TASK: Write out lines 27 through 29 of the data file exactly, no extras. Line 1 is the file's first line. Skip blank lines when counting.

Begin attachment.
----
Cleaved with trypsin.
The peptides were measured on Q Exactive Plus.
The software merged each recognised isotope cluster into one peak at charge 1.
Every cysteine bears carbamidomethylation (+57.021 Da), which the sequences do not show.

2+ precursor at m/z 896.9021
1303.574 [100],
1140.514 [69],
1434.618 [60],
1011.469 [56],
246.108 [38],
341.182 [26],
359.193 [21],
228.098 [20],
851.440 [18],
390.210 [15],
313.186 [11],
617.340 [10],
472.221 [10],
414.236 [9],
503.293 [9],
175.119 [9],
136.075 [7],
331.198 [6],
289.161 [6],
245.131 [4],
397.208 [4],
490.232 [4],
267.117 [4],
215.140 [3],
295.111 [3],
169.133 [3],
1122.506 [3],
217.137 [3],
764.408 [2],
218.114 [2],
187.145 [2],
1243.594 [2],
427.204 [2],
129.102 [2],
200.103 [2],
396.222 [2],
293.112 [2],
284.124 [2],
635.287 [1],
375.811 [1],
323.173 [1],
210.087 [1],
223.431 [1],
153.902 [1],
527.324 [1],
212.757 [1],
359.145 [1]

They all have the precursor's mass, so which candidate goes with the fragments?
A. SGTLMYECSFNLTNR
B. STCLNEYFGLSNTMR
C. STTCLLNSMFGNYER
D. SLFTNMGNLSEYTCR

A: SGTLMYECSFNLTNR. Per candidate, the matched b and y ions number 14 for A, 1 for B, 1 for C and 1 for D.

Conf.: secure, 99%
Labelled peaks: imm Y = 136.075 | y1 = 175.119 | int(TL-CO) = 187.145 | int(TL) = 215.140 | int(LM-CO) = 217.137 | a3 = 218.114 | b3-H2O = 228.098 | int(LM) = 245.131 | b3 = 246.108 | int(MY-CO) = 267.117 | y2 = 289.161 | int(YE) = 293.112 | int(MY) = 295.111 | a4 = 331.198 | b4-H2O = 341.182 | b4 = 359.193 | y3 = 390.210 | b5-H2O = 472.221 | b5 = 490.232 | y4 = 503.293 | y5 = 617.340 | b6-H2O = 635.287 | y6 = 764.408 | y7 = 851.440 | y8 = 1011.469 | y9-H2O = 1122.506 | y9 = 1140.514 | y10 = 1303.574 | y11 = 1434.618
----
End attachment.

490.232 [4],
267.117 [4],
215.140 [3],